What To Expect From Next-gen Games

NVMe SSDs can easily be 50 times faster than hard drives for sequential reads and thousands of times faster for random reads. It stands to reason that game developers should be able to do things differently when they no longer need to target slow hard drives and can rely on fast storage. Workarounds for slow hard drive performance can be discarded, and new ideas and features that would never work on hard drives can be tried out. Microsoft and Sony are in pretty close agreement about what this will mean for the upcoming console generation, and they've touted most of the same benefits for end users.

Most of the game design changes enabled by abandoning hard drives will have little impact on the gaming experience from one second to the next; removing workarounds for slow storage won't do much to help frames per second, but it will remove some other pain points in the overall console experience. For starters, solid state drives can tolerate a high degree of fragmentation with no noticeable performance impact, so game files don't need to be defragmented after updates. Defragmentation is something most PC users no longer need to give even a passing thought, but it's still an occasionally necessary (albeit automatic) maintenance process on current consoles.

Not as obsolete as you might have thought. But soon.

Since game developers no longer need to care so much about maintaining spatial locality of data on disk, it will also no longer be necessary for data that's reused in several parts of a game to be duplicated on several parts of the disk. Commonly re-used sounds, textures and models will only need to be included once in a game's files. This will have at least a tiny effect on slowing the growth of game install sizes, but it probably won't actually reverse that trend except where a studio has been greatly abusing the copy and paste features in their level editors.

Clone tool abuse

Warnings to not turn off the console while a game is saving first showed up when consoles moved away from cartridges with built-in solid state storage, and those warnings continue to be a hallmark of many console games and half-assed PC ports. The write speeds of SSDs are fast enough that saving a game takes much less time than reaching for a power switch, so ideally those warnings should be reduced, if not gone for good.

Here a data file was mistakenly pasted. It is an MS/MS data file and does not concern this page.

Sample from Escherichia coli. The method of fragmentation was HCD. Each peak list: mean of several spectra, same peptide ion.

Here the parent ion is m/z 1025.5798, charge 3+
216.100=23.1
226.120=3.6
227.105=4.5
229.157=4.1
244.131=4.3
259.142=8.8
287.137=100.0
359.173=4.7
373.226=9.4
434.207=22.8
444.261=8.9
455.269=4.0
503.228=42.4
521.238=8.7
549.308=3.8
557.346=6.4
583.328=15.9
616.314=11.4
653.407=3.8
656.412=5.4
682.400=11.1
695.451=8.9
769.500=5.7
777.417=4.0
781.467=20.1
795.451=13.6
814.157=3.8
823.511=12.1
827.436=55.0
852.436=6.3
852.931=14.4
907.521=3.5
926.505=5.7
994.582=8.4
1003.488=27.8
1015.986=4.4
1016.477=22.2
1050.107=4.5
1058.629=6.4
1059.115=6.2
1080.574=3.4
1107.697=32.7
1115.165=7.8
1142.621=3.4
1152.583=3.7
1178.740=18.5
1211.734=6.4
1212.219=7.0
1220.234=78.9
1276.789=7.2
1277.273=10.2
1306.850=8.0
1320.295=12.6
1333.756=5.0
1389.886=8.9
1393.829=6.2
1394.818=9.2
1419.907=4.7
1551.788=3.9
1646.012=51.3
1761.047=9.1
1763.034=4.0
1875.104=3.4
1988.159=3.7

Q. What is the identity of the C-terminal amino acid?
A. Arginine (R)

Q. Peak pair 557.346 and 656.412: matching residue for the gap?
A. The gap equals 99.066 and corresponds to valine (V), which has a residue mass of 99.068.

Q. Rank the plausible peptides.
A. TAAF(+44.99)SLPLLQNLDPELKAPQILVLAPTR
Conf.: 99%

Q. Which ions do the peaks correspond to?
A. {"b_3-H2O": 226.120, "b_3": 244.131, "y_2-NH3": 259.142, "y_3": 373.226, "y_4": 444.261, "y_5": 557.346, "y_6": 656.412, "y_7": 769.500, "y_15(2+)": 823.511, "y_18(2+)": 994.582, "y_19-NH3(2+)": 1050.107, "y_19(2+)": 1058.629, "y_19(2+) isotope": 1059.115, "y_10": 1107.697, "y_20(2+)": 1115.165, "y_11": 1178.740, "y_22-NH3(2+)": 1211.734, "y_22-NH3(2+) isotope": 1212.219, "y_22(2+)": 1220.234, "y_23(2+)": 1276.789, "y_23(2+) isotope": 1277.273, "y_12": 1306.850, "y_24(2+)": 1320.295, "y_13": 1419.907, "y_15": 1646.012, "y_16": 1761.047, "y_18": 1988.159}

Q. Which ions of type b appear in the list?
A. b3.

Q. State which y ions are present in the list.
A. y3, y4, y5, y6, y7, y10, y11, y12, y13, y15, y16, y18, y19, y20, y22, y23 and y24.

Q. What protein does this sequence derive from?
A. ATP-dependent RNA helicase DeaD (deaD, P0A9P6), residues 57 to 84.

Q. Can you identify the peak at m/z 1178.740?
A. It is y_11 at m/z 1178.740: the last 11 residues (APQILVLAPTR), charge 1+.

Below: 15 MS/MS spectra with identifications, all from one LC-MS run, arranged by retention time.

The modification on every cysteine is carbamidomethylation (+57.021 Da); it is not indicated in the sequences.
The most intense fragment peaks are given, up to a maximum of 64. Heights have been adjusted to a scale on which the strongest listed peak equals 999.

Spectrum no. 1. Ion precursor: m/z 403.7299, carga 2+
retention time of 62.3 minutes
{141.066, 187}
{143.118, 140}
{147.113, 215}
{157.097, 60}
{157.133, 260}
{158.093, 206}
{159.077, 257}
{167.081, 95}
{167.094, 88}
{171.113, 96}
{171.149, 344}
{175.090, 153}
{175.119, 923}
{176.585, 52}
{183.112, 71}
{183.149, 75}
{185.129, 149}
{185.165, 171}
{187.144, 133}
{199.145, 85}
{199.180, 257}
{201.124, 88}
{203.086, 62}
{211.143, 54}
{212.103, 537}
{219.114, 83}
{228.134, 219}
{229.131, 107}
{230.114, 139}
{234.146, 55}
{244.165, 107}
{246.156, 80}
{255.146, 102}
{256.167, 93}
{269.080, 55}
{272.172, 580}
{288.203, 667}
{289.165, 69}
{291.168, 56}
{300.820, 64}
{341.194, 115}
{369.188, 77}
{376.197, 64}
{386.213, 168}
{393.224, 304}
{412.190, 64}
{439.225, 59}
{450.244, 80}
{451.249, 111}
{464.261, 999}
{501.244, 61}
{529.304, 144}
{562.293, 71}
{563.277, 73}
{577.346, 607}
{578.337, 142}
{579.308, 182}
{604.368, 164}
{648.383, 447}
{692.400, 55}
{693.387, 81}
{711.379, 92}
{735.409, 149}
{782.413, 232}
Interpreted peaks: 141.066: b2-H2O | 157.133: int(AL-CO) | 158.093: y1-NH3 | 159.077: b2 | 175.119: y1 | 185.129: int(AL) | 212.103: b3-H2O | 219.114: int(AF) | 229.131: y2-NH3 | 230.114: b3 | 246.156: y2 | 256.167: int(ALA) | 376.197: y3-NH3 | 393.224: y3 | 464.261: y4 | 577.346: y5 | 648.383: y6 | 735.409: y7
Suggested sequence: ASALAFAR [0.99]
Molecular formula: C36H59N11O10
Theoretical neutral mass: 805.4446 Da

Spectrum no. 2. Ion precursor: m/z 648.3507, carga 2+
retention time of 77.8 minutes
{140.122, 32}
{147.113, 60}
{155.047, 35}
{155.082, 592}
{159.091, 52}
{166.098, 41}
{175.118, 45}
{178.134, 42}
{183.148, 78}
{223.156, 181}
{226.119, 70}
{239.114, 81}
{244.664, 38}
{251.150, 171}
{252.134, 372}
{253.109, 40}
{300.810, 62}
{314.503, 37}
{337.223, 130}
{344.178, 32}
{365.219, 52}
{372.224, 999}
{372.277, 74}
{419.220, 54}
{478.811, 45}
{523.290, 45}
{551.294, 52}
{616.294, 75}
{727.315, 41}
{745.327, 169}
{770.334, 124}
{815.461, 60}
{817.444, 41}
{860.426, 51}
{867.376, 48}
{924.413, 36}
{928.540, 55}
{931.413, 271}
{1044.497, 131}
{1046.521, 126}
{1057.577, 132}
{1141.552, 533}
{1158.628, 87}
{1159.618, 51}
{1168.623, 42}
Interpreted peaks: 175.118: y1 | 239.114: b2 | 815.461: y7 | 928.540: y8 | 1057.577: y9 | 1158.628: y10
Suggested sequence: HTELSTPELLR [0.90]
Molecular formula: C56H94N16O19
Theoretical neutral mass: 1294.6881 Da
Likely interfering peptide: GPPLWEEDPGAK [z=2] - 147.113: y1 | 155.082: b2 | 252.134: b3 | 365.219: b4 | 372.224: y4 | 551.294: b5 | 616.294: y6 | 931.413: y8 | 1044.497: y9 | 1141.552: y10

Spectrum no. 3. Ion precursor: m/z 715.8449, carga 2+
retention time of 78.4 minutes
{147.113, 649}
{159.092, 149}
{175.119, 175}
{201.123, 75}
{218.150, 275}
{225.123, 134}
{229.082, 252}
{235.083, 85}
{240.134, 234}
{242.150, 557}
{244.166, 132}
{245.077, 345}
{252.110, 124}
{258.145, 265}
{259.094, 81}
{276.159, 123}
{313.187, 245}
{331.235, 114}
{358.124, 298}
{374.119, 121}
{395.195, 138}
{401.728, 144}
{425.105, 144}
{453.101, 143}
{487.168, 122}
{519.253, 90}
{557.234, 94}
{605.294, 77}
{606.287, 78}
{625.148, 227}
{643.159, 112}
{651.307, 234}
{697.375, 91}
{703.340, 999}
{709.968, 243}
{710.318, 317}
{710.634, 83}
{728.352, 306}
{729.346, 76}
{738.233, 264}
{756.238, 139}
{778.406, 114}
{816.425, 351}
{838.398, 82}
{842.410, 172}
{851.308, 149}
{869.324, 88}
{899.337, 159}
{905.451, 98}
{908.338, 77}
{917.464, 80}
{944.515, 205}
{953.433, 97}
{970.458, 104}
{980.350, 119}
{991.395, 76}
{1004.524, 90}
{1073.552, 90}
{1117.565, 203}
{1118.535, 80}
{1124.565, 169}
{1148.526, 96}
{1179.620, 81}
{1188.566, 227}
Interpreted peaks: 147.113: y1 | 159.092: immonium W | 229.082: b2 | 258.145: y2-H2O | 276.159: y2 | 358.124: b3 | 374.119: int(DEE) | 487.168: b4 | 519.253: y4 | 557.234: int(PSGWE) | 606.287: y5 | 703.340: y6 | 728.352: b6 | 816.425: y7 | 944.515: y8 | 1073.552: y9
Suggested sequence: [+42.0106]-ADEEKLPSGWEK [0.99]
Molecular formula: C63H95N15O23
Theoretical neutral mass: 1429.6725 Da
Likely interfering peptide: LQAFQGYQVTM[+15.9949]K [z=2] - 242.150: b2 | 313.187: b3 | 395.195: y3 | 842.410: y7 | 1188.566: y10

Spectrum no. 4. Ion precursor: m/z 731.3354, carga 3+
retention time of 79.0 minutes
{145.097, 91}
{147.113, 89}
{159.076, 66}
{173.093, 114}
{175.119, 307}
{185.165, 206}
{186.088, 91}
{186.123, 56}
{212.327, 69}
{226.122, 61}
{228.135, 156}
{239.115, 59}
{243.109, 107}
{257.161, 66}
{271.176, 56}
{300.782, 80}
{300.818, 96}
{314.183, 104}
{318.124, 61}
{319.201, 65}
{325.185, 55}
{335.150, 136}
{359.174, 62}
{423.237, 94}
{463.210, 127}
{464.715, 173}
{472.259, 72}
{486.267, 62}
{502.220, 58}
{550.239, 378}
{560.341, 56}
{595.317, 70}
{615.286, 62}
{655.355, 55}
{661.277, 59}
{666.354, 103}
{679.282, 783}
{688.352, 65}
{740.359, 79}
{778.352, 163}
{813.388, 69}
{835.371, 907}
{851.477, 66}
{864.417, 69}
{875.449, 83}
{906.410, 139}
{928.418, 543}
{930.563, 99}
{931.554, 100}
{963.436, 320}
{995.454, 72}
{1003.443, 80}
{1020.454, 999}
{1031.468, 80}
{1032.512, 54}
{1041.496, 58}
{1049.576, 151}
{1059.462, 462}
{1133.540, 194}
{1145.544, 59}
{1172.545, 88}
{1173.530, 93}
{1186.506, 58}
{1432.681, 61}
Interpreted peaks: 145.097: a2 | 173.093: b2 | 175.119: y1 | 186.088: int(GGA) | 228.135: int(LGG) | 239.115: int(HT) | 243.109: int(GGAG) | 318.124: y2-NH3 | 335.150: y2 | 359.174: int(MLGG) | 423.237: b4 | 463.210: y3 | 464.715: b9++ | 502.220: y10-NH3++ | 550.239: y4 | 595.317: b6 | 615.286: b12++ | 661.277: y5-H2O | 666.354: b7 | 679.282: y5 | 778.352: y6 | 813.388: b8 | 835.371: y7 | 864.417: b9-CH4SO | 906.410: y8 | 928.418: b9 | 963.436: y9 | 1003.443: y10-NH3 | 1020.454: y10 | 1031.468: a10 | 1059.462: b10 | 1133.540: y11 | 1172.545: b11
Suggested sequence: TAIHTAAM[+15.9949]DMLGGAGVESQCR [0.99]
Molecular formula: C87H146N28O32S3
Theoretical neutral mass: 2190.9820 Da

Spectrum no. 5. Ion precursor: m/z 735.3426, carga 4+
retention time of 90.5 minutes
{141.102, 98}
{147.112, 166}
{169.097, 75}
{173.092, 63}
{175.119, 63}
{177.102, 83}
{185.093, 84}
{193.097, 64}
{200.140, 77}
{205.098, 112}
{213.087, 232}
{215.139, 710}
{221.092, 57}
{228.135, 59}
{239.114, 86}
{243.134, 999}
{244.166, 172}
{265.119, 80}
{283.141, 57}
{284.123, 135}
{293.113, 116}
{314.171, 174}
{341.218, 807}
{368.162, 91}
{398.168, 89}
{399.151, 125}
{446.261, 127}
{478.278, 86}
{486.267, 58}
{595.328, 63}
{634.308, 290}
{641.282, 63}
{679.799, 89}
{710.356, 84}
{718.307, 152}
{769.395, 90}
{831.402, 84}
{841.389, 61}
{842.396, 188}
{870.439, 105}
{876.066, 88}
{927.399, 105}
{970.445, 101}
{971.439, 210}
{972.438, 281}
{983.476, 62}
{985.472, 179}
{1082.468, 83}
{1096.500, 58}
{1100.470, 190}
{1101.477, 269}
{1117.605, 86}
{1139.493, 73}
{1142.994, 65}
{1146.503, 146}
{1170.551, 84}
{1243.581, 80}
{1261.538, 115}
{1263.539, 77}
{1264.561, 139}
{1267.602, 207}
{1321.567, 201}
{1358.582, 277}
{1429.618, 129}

How to spot a console port

But NVMe SSDs have write speeds that go far beyond even that requirement, and that allows changes in how games are saved. Instead of summarizing the player's progress in a file that is mere megabytes, new consoles will have the freedom to dump gigabytes of data to disk. All of the RAM used by a game can be saved to a NVMe SSD in a matter of seconds, like the save state features common to console emulators. If the static assets (textures, sounds, etc.) that are unmodified are excluded from the save file, we're back down to near instant save operations. But now the save file and in-use game assets can be simply read back into RAM to resume the whole game state in no more than a second or two, bypassing all the usual start-up and load work done by games.

Xbox Series X Quick Resume menu

The deduplication of game assets is a benefit that will trivially carry over to PC ports, and the lack of defragmentation is something PC gamers with SSDs have already been enjoying for years—and neither of those changes requires a cutting edge SSD. The instant save and resume capabilities can work just fine (albeit not quite so "instant") on even a SATA SSD, but implementing this well requires a bit of help from the operating system, so it may be a while before this feature becomes commonplace on PC games. (Desktop operating systems have long supported hibernate and restore of the entire OS image, but doing it per-application is unusual.)